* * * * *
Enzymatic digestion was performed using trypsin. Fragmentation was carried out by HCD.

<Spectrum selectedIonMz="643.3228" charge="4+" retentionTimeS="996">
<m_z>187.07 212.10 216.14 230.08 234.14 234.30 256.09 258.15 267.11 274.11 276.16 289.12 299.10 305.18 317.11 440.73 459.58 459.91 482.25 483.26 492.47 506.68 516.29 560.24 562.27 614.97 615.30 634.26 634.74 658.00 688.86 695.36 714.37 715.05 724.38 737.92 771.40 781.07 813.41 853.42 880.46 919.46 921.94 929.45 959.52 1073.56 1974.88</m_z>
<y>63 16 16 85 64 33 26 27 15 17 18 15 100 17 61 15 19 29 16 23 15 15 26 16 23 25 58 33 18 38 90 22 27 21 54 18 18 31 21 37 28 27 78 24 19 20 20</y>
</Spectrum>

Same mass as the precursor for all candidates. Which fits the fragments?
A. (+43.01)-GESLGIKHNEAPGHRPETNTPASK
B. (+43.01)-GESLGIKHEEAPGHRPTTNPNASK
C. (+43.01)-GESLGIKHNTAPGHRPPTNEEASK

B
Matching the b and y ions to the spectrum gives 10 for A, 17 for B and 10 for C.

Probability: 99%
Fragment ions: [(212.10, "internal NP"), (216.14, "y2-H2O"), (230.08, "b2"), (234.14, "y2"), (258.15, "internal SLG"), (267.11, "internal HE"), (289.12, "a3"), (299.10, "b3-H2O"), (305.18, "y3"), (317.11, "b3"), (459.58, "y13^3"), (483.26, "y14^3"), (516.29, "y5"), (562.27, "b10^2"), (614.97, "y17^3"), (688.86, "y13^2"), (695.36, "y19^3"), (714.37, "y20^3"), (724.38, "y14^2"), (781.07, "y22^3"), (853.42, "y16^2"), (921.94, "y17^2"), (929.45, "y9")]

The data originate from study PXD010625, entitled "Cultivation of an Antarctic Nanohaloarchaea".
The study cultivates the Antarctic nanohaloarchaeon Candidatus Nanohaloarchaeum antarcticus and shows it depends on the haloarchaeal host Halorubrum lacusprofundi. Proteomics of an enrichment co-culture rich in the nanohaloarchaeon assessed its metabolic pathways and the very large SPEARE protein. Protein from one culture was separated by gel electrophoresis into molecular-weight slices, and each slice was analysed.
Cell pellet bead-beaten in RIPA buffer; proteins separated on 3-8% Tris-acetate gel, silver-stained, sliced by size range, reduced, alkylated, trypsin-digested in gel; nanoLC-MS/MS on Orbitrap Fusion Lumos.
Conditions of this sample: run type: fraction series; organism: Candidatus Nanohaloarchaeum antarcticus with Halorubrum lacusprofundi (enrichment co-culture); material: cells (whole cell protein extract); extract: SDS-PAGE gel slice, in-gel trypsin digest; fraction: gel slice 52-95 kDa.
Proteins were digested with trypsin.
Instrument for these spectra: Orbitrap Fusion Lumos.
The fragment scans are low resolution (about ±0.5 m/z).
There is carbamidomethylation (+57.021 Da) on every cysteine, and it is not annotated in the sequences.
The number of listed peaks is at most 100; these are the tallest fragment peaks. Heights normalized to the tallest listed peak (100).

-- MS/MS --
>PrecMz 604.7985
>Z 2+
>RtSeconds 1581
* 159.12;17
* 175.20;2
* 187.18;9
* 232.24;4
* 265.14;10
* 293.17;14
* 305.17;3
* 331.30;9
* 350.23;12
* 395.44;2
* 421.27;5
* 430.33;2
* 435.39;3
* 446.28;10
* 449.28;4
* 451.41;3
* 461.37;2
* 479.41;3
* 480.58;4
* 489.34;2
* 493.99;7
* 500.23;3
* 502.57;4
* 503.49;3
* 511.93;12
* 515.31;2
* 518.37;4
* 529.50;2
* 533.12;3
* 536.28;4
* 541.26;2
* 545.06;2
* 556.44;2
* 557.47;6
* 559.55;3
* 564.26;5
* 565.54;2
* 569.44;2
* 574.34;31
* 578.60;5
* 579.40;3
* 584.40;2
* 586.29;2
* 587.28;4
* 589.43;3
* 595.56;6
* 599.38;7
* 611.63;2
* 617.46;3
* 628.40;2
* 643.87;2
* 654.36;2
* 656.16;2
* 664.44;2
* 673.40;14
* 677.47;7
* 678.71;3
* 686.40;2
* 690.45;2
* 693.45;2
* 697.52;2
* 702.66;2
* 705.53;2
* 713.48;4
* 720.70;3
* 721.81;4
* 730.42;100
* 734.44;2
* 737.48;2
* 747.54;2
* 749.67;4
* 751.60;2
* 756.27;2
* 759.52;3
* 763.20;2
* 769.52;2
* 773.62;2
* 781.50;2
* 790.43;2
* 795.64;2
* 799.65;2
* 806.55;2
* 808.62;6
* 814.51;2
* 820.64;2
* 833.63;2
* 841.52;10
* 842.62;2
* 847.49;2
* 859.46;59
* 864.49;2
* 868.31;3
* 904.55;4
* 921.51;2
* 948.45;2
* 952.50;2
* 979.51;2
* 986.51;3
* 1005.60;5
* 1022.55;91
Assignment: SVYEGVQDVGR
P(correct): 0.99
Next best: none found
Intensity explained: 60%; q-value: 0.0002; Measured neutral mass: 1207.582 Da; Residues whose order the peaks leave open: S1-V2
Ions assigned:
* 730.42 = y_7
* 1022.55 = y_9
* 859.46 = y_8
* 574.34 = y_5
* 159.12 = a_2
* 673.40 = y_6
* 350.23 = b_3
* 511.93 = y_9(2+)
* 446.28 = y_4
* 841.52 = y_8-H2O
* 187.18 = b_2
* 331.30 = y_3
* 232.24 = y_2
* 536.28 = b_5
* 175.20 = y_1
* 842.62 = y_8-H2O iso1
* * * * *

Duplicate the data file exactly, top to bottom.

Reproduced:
Enzymatic digestion was performed using trypsin. Fragmentation was carried out by HCD.

<Spectrum selectedIonMz="643.3228" charge="4+" retentionTimeS="996">
<m_z>187.07 212.10 216.14 230.08 234.14 234.30 256.09 258.15 267.11 274.11 276.16 289.12 299.10 305.18 317.11 440.73 459.58 459.91 482.25 483.26 492.47 506.68 516.29 560.24 562.27 614.97 615.30 634.26 634.74 658.00 688.86 695.36 714.37 715.05 724.38 737.92 771.40 781.07 813.41 853.42 880.46 919.46 921.94 929.45 959.52 1073.56 1974.88</m_z>
<y>63 16 16 85 64 33 26 27 15 17 18 15 100 17 61 15 19 29 16 23 15 15 26 16 23 25 58 33 18 38 90 22 27 21 54 18 18 31 21 37 28 27 78 24 19 20 20</y>
</Spectrum>

Same mass as the precursor for all candidates. Which fits the fragments?
A. (+43.01)-GESLGIKHNEAPGHRPETNTPASK
B. (+43.01)-GESLGIKHEEAPGHRPTTNPNASK
C. (+43.01)-GESLGIKHNTAPGHRPPTNEEASK

B
Matching the b and y ions to the spectrum gives 10 for A, 17 for B and 10 for C.

Probability: 99%
Fragment ions: [(212.10, "internal NP"), (216.14, "y2-H2O"), (230.08, "b2"), (234.14, "y2"), (258.15, "internal SLG"), (267.11, "internal HE"), (289.12, "a3"), (299.10, "b3-H2O"), (305.18, "y3"), (317.11, "b3"), (459.58, "y13^3"), (483.26, "y14^3"), (516.29, "y5"), (562.27, "b10^2"), (614.97, "y17^3"), (688.86, "y13^2"), (695.36, "y19^3"), (714.37, "y20^3"), (724.38, "y14^2"), (781.07, "y22^3"), (853.42, "y16^2"), (921.94, "y17^2"), (929.45, "y9")]

The data originate from study PXD010625, entitled "Cultivation of an Antarctic Nanohaloarchaea".
The study cultivates the Antarctic nanohaloarchaeon Candidatus Nanohaloarchaeum antarcticus and shows it depends on the haloarchaeal host Halorubrum lacusprofundi. Proteomics of an enrichment co-culture rich in the nanohaloarchaeon assessed its metabolic pathways and the very large SPEARE protein. Protein from one culture was separated by gel electrophoresis into molecular-weight slices, and each slice was analysed.
Cell pellet bead-beaten in RIPA buffer; proteins separated on 3-8% Tris-acetate gel, silver-stained, sliced by size range, reduced, alkylated, trypsin-digested in gel; nanoLC-MS/MS on Orbitrap Fusion Lumos.
Conditions of this sample: run type: fraction series; organism: Candidatus Nanohaloarchaeum antarcticus with Halorubrum lacusprofundi (enrichment co-culture); material: cells (whole cell protein extract); extract: SDS-PAGE gel slice, in-gel trypsin digest; fraction: gel slice 52-95 kDa.
Proteins were digested with trypsin.
Instrument for these spectra: Orbitrap Fusion Lumos.
The fragment scans are low resolution (about ±0.5 m/z).
There is carbamidomethylation (+57.021 Da) on every cysteine, and it is not annotated in the sequences.
The number of listed peaks is at most 100; these are the tallest fragment peaks. Heights normalized to the tallest listed peak (100).

-- MS/MS --
>PrecMz 604.7985
>Z 2+
>RtSeconds 1581
* 159.12;17
* 175.20;2
* 187.18;9
* 232.24;4
* 265.14;10
* 293.17;14
* 305.17;3
* 331.30;9
* 350.23;12
* 395.44;2
* 421.27;5
* 430.33;2
* 435.39;3
* 446.28;10
* 449.28;4
* 451.41;3
* 461.37;2
* 479.41;3
* 480.58;4
* 489.34;2
* 493.99;7
* 500.23;3
* 502.57;4
* 503.49;3
* 511.93;12
* 515.31;2
* 518.37;4
* 529.50;2
* 533.12;3
* 536.28;4
* 541.26;2
* 545.06;2
* 556.44;2
* 557.47;6
* 559.55;3
* 564.26;5
* 565.54;2
* 569.44;2
* 574.34;31
* 578.60;5
* 579.40;3
* 584.40;2
* 586.29;2
* 587.28;4
* 589.43;3
* 595.56;6
* 599.38;7
* 611.63;2
* 617.46;3
* 628.40;2
* 643.87;2
* 654.36;2
* 656.16;2
* 664.44;2
* 673.40;14
* 677.47;7
* 678.71;3
* 686.40;2
* 690.45;2
* 693.45;2
* 697.52;2
* 702.66;2
* 705.53;2
* 713.48;4
* 720.70;3
* 721.81;4
* 730.42;100
* 734.44;2
* 737.48;2
* 747.54;2
* 749.67;4
* 751.60;2
* 756.27;2
* 759.52;3
* 763.20;2
* 769.52;2
* 773.62;2
* 781.50;2
* 790.43;2
* 795.64;2
* 799.65;2
* 806.55;2
* 808.62;6
* 814.51;2
* 820.64;2
* 833.63;2
* 841.52;10
* 842.62;2
* 847.49;2
* 859.46;59
* 864.49;2
* 868.31;3
* 904.55;4
* 921.51;2
* 948.45;2
* 952.50;2
* 979.51;2
* 986.51;3
* 1005.60;5
* 1022.55;91
Assignment: SVYEGVQDVGR
P(correct): 0.99
Next best: none found
Intensity explained: 60%; q-value: 0.0002; Measured neutral mass: 1207.582 Da; Residues whose order the peaks leave open: S1-V2
Ions assigned:
* 730.42 = y_7
* 1022.55 = y_9
* 859.46 = y_8
* 574.34 = y_5
* 159.12 = a_2
* 673.40 = y_6
* 350.23 = b_3
* 511.93 = y_9(2+)
* 446.28 = y_4
* 841.52 = y_8-H2O
* 187.18 = b_2
* 331.30 = y_3
* 232.24 = y_2
* 536.28 = b_5
* 175.20 = y_1
* 842.62 = y_8-H2O iso1